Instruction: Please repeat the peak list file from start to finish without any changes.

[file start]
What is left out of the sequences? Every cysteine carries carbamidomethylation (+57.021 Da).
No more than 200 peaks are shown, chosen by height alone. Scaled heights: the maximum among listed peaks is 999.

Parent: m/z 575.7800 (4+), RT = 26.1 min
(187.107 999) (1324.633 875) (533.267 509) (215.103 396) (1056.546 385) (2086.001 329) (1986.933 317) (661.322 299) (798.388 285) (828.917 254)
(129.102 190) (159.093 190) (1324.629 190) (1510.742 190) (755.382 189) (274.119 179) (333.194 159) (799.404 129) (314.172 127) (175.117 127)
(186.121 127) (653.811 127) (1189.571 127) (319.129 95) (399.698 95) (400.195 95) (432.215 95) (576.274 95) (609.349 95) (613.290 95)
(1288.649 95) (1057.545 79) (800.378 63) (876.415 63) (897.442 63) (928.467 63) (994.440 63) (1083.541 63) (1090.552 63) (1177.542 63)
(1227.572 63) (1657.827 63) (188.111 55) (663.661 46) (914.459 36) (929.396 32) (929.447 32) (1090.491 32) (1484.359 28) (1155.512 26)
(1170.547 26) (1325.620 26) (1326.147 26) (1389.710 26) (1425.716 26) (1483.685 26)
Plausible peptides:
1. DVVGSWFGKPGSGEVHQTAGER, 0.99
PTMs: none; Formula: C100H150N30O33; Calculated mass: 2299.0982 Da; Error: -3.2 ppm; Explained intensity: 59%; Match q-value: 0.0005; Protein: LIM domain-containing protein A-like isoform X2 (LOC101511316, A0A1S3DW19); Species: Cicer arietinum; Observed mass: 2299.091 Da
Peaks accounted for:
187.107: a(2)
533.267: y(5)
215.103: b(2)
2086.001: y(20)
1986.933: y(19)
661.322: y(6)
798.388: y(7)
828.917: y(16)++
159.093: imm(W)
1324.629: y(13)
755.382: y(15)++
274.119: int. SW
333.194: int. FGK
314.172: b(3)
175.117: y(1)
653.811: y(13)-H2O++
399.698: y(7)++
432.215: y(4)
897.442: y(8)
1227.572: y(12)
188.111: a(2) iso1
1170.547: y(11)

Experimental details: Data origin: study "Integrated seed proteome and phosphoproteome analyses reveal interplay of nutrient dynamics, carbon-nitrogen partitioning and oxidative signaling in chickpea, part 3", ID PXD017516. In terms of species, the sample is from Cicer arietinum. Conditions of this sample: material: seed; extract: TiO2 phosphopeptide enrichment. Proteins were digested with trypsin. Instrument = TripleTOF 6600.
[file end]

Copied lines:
What is left out of the sequences? Every cysteine carries carbamidomethylation (+57.021 Da).
No more than 200 peaks are shown, chosen by height alone. Scaled heights: the maximum among listed peaks is 999.

Parent: m/z 575.7800 (4+), RT = 26.1 min
(187.107 999) (1324.633 875) (533.267 509) (215.103 396) (1056.546 385) (2086.001 329) (1986.933 317) (661.322 299) (798.388 285) (828.917 254)
(129.102 190) (159.093 190) (1324.629 190) (1510.742 190) (755.382 189) (274.119 179) (333.194 159) (799.404 129) (314.172 127) (175.117 127)
(186.121 127) (653.811 127) (1189.571 127) (319.129 95) (399.698 95) (400.195 95) (432.215 95) (576.274 95) (609.349 95) (613.290 95)
(1288.649 95) (1057.545 79) (800.378 63) (876.415 63) (897.442 63) (928.467 63) (994.440 63) (1083.541 63) (1090.552 63) (1177.542 63)
(1227.572 63) (1657.827 63) (188.111 55) (663.661 46) (914.459 36) (929.396 32) (929.447 32) (1090.491 32) (1484.359 28) (1155.512 26)
(1170.547 26) (1325.620 26) (1326.147 26) (1389.710 26) (1425.716 26) (1483.685 26)
Plausible peptides:
1. DVVGSWFGKPGSGEVHQTAGER, 0.99
PTMs: none; Formula: C100H150N30O33; Calculated mass: 2299.0982 Da; Error: -3.2 ppm; Explained intensity: 59%; Match q-value: 0.0005; Protein: LIM domain-containing protein A-like isoform X2 (LOC101511316, A0A1S3DW19); Species: Cicer arietinum; Observed mass: 2299.091 Da
Peaks accounted for:
187.107: a(2)
533.267: y(5)
215.103: b(2)
2086.001: y(20)
1986.933: y(19)
661.322: y(6)
798.388: y(7)
828.917: y(16)++
159.093: imm(W)
1324.629: y(13)
755.382: y(15)++
274.119: int. SW
333.194: int. FGK
314.172: b(3)
175.117: y(1)
653.811: y(13)-H2O++
399.698: y(7)++
432.215: y(4)
897.442: y(8)
1227.572: y(12)
188.111: a(2) iso1
1170.547: y(11)

Experimental details: Data origin: study "Integrated seed proteome and phosphoproteome analyses reveal interplay of nutrient dynamics, carbon-nitrogen partitioning and oxidative signaling in chickpea, part 3", ID PXD017516. In terms of species, the sample is from Cicer arietinum. Conditions of this sample: material: seed; extract: TiO2 phosphopeptide enrichment. Proteins were digested with trypsin. Instrument = TripleTOF 6600.